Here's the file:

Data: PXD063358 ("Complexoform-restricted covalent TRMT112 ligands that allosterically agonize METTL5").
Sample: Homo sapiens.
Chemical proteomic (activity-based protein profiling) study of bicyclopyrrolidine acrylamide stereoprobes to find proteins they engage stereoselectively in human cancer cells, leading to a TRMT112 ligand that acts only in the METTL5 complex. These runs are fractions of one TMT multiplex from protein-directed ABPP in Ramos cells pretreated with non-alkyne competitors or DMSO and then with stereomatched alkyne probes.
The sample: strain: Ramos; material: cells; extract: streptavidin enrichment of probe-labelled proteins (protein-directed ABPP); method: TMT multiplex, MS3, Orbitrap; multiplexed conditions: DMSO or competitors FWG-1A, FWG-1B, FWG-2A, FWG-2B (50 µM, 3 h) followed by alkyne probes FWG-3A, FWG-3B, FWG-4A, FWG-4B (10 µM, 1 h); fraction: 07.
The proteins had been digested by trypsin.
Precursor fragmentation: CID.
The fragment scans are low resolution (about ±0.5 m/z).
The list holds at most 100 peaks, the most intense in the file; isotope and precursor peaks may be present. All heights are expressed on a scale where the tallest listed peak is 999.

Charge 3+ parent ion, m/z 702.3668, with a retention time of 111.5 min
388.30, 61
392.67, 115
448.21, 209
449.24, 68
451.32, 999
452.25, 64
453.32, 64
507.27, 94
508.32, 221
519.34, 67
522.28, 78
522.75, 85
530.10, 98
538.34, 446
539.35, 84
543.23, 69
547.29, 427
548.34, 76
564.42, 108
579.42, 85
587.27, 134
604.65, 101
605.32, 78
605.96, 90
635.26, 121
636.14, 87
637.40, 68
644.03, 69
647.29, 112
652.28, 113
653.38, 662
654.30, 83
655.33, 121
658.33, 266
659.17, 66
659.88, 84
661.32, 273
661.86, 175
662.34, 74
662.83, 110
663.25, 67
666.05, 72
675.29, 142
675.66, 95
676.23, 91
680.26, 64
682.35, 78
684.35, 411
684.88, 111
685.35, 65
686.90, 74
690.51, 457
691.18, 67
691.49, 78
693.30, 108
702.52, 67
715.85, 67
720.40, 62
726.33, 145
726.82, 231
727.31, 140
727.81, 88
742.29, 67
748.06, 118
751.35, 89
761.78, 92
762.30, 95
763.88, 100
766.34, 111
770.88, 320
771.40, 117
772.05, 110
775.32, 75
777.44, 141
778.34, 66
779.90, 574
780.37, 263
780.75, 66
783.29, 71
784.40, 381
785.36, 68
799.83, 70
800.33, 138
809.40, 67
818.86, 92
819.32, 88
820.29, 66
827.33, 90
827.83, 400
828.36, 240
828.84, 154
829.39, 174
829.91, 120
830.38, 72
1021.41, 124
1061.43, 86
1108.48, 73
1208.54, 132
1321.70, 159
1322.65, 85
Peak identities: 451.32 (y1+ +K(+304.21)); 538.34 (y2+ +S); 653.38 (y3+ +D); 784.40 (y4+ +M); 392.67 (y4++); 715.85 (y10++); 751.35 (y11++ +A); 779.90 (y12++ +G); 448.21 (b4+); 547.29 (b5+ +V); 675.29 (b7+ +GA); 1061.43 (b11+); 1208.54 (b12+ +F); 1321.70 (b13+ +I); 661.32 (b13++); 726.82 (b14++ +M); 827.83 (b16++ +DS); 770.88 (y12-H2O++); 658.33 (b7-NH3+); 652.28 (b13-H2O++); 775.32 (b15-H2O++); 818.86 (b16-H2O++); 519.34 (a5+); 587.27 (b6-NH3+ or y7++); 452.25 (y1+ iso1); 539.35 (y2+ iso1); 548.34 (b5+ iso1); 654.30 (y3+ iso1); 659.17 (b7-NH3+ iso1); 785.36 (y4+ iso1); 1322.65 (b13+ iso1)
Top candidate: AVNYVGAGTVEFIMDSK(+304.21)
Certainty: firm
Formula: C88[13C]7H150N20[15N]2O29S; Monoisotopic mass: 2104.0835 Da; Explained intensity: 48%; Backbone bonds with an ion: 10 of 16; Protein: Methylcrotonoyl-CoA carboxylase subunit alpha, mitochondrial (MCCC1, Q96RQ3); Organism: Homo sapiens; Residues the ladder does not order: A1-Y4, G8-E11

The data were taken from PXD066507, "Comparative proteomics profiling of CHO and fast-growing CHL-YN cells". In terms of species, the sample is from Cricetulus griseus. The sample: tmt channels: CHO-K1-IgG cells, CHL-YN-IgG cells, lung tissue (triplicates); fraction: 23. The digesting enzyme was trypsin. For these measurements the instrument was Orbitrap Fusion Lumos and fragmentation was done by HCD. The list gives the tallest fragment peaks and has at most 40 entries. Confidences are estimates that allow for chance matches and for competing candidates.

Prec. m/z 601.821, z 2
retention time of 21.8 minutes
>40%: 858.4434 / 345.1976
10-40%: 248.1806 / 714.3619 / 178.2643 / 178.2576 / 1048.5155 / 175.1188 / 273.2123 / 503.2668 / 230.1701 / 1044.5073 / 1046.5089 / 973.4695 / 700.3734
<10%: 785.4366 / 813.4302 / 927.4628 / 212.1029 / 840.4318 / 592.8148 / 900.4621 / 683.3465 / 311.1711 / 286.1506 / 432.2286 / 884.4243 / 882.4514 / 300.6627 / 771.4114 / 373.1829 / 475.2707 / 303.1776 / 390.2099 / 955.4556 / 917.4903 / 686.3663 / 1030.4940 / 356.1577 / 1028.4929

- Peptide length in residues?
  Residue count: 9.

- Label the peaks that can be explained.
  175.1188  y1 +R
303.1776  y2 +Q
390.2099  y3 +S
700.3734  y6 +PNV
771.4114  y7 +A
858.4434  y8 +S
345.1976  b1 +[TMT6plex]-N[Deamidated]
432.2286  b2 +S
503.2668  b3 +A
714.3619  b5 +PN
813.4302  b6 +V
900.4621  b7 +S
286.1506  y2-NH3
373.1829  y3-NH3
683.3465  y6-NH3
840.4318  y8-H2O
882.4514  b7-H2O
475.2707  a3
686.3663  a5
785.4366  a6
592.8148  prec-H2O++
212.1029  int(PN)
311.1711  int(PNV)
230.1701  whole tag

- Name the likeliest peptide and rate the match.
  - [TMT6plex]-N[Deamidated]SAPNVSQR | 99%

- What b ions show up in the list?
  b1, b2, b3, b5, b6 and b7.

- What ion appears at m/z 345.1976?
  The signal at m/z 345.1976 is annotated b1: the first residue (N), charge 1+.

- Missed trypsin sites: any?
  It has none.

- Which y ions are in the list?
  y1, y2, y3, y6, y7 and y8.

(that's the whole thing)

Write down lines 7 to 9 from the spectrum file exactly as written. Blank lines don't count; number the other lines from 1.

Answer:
The fragment scans are low resolution (about ±0.5 m/z).
The list holds at most 100 peaks, the most intense in the file; isotope and precursor peaks may be present. All heights are expressed on a scale where the tallest listed peak is 999.

Charge 3+ parent ion, m/z 702.3668, with a retention time of 111.5 min